His entire body was on fire when he tried to push to sit up. Tears streaked down his cheeks and when he wiped them away with the back of his hand, he figured the streak of mud and sweat and tears he saw there was probably on his cheek, too. He needed to find a well or a clean enough water trough.

Matt turned himself slightly to sit up but the pain was too much. He froze and tried to breathe through it, assessing what could have happened to his body. He likely had a split lip and a broken eye socket or cheek bone, judging by the pain coming from those two places. His left side ached when he breathed, which might be a rib or two, fractured or broken. He ran his hand along his legs, which were both pulled up close to him, and didn’t feel any broken bones.

His behind and groin were unharmed and he thanked God for that. His face was probably a destroyed mess, but his arms and legs were still working. He was still breathing, conscious, and able to think and analyze. He groaned softly and let himself rest back against the wall. He was closer to the main road than he’d been while fighting Barnaby.

He snorted, sending more pain through his body. He hadn’t been fighting Barnaby. The man had beaten him soundly. Matt hadn’t even gotten so much as a slap in.

All that work, all that time, all those years… for nothing. Nothing.

He wanted to sob like a baby. What did he have other than his life and some books and a horse and a packing mule?

Nothing. Now he’d lost all hope of ever getting justice for his family. He couldn’t find his sister when he had nothing to offer her. He wouldn’t take her away from a family that had been caring for her for so long. Would Lana even remember him? It had been such a long time.

“Hey, you.”

Matt blanched when he heard a voice near him. His eyes snapped up to two men standing at the entrance to the alley, staring at him. One of them was holding up a lantern, casting light on Matt’s face.

“You look awful.” The same man spoke, taking a step closer. “You need some help?”

Matt bit back the sarcastic response that almost came out. He wanted to say, “Of course I need help. Why would you ask that?” But these two men might be able to keep him alive. If he didn’t get medical treatment soon, he would probably pass out and not make it through the night. So he pushed the pain down to answer in a more respectable manner.

“I could use some help, yeah,” was the best he could manage. “Thanks.”

The two men approached and Matt saw that it was an older man with a man that was probably just a bit older than he was. They both looked like they’d been on the road for a while, both unshaven and somewhat dirty. Their clothes looked a little ragged, but they might have just come from work and no one wore their Sunday best to a hard job.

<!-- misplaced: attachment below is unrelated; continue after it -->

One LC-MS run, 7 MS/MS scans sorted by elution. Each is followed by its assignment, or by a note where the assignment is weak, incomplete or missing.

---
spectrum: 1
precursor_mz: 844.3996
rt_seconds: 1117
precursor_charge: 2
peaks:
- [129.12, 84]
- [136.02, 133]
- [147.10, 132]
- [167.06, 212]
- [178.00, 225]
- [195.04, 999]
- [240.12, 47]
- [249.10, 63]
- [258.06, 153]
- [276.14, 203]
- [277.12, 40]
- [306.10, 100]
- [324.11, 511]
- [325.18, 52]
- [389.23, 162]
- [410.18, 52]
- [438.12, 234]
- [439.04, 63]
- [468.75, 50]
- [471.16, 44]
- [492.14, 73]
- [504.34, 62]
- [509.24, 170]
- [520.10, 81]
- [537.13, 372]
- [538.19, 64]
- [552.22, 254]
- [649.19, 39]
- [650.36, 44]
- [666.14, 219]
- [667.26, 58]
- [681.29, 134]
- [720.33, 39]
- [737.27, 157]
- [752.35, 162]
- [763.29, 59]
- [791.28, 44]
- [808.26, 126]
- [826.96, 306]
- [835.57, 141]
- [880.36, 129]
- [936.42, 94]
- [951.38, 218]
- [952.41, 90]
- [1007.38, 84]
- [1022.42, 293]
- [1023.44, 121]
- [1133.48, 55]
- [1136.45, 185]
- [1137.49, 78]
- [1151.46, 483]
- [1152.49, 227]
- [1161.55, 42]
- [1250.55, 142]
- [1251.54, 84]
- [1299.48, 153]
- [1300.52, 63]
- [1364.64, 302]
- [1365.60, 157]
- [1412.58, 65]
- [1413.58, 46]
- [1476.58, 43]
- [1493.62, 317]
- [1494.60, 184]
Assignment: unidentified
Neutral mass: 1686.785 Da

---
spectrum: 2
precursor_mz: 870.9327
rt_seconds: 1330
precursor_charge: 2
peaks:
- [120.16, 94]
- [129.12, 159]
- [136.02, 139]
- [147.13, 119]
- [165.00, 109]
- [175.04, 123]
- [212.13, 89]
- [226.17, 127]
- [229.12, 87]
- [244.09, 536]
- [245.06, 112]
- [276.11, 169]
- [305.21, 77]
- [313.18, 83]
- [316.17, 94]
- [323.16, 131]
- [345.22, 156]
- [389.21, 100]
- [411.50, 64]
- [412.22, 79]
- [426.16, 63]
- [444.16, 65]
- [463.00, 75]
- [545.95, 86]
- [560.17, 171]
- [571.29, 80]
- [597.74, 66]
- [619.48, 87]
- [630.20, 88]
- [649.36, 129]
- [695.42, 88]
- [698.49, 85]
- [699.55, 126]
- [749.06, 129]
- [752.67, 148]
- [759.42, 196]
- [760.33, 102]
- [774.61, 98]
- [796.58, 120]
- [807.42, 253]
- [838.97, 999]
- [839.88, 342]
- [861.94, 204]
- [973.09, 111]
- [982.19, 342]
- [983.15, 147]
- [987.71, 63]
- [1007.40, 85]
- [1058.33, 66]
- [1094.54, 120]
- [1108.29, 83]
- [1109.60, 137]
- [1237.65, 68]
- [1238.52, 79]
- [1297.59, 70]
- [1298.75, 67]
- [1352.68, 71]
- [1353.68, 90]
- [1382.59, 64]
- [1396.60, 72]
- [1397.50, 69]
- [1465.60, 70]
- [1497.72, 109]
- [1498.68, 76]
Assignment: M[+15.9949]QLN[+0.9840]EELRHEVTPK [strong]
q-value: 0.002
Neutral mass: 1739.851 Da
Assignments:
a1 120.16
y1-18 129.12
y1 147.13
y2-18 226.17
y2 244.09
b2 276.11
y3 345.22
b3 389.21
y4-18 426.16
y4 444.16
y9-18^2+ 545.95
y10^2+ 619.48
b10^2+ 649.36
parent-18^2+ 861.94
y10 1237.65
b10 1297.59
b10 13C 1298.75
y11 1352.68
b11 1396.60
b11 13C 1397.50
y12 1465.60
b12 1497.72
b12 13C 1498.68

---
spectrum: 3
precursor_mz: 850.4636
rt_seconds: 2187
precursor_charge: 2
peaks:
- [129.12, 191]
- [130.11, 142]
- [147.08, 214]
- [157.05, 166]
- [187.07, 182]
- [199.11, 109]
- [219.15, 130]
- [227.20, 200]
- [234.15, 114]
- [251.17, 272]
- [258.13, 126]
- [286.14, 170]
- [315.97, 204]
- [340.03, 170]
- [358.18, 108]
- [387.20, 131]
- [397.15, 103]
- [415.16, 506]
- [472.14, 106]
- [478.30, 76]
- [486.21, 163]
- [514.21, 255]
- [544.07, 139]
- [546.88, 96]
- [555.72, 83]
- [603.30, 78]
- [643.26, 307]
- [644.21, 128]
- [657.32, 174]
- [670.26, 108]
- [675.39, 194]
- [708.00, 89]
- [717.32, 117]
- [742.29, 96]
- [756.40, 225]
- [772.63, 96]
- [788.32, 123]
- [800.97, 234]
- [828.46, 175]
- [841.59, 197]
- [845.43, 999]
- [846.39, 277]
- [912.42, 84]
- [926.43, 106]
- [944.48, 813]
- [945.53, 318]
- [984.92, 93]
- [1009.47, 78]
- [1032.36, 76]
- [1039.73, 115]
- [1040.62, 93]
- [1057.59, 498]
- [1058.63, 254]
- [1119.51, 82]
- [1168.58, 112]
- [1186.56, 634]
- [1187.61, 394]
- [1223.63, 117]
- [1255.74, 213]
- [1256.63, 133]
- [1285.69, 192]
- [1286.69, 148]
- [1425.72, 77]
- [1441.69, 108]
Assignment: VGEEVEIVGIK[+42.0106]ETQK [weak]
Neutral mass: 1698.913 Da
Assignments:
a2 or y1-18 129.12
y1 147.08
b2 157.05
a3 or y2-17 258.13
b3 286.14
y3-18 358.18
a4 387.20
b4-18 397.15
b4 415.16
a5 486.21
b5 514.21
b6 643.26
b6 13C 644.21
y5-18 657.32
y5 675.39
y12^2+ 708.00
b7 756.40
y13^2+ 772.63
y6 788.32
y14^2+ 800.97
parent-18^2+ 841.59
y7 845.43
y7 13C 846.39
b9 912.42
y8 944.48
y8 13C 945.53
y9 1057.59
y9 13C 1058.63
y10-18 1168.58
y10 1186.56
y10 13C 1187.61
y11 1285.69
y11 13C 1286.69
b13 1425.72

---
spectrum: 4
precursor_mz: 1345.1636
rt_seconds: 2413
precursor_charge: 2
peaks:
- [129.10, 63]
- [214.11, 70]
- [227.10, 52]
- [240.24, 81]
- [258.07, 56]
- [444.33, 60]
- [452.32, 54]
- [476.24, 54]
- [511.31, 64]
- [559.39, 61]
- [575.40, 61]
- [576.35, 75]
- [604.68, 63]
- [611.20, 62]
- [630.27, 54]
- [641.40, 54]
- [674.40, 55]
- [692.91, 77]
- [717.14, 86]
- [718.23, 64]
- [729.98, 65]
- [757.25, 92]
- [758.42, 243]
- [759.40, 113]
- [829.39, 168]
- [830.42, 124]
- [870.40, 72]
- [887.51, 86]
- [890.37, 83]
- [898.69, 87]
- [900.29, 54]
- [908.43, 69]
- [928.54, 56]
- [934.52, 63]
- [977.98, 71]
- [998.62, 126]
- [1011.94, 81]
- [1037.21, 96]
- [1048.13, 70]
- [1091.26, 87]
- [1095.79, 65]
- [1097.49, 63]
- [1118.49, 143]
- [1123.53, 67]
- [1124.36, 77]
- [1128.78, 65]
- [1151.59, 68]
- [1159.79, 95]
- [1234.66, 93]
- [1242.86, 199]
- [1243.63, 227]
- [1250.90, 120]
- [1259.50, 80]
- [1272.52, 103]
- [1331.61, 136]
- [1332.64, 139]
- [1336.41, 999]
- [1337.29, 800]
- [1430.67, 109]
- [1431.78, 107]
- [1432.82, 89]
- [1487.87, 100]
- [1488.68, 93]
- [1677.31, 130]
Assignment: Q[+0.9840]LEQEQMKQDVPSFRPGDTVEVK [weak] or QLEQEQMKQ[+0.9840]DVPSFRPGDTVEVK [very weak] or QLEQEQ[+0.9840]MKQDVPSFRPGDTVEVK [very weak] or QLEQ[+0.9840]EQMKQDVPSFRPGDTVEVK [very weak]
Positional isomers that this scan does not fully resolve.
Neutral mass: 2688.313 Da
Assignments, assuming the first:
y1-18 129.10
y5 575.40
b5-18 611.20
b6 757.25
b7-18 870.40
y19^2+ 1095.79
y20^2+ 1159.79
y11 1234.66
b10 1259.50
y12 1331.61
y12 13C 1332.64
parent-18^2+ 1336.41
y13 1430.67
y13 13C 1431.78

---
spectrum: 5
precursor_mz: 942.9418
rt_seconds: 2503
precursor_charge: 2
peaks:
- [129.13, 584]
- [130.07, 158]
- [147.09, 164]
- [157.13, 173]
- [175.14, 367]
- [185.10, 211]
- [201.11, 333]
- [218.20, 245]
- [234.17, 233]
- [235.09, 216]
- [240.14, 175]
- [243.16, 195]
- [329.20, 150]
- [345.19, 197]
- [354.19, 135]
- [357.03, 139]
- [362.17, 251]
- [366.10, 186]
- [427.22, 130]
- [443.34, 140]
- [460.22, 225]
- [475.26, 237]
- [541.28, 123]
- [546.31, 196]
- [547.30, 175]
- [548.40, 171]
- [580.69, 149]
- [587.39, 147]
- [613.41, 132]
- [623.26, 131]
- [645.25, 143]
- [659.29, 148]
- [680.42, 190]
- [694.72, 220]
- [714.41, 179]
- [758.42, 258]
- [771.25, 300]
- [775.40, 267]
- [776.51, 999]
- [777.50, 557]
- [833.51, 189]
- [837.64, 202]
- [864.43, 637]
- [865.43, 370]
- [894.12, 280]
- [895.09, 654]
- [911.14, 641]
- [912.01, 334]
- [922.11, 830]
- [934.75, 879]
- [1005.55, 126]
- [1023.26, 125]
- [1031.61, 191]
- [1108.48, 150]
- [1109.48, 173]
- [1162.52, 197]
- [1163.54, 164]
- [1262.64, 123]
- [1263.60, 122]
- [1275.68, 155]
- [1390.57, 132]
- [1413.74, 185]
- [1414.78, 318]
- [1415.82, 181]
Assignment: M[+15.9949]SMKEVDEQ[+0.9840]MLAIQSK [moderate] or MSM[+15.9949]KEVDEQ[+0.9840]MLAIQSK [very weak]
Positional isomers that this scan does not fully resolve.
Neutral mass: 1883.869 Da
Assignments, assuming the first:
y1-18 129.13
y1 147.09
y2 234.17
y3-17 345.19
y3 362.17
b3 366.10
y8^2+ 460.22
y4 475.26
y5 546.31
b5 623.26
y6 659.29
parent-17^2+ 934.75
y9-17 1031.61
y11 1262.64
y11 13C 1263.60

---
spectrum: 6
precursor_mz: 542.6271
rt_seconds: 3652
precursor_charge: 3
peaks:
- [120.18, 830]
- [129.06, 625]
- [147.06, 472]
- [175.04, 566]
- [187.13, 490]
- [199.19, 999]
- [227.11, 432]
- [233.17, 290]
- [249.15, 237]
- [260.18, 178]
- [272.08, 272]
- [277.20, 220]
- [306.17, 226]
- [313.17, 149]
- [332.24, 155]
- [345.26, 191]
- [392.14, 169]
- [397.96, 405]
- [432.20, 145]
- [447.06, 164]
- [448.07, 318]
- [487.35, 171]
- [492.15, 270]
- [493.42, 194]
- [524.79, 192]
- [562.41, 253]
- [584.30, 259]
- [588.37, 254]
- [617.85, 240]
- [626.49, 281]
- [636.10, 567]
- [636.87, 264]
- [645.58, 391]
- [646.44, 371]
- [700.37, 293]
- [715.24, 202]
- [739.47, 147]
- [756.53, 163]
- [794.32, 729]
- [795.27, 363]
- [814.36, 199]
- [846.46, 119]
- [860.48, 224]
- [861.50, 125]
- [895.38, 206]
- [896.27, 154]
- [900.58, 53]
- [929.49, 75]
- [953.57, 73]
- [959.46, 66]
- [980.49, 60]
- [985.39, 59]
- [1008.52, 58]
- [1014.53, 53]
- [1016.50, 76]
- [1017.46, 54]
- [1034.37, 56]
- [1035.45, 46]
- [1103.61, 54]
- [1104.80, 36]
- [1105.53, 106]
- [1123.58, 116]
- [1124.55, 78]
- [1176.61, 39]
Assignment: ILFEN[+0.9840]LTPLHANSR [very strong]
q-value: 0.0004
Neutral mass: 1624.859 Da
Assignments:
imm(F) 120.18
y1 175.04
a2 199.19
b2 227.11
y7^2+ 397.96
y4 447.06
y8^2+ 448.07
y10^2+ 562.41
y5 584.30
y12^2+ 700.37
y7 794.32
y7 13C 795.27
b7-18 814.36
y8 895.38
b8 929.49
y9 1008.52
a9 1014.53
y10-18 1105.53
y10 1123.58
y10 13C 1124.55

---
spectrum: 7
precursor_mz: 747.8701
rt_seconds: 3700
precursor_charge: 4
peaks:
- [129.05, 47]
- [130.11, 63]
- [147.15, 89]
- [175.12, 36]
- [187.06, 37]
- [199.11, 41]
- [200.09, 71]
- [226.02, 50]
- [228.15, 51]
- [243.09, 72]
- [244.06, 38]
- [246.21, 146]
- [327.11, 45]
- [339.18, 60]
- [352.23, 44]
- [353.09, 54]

He lifted one hand and took the extended hand of the younger man.

“Ross Sessions,” the older man said while the younger one hefted Matt to his feet, taking most of the pressure off him as he rose.

“Thanks,” he muttered gratefully.

The younger man nodded. “David Crane. You can call me Dave.”

“Dave.” Matt nodded back at him. He turned his gaze to Ross and nodded at him, too. “Ross. The name is Matt. Matt Darcy.” He swiped the back of his hand across his bloody lip, regretting it immediately. His hand wasn’t clean. He’d smeared mud into the wound. What an idiot.

Groaning in pain and disgust, Matt slumped but was caught by both men on either side of him. David whipped out a handkerchief and dipped it in a puddle nearby, handing it to Matt, who gave him a grateful look.

“There you go, there you go,” Ross said in a fatherly way. “Let’s get you to the ranch. You need to be taken care of. Sylvia will help you. Natural nurse, our Sylvia. She’ll know just what to do.”

Once Matt was on the back of Dave’s horse, sagging against the man in front of him, he felt a little better. It was less painful when he wasn’t trying to walk. He was sure to be bruised from head to toe in the morning.

He was trying hard not to feel sorry for himself and was extremely grateful when Ross handed him a canteen filled with whiskey. That would kill his pain, even if just temporarily.

“Drink some of this, son. It’s sure to do you some good.”

“Thanks. I really appreciate it.”

“You ready to tell us how you got in this shape?” Ross asked, taking it back after Matt had taken a few swigs.

“Somebody beat me up,” he said. He was beginning to feel the effect of the alcohol. The pain was ebbing away, slowly dissolving into a warm thud in his brain.

“Clearly,” Dave said from in front of him. “You should just tell him, Ross.”

Matt heard those words and was alert once more. He narrowed his eyes at Ross. “What do you mean? What do you need to tell me?”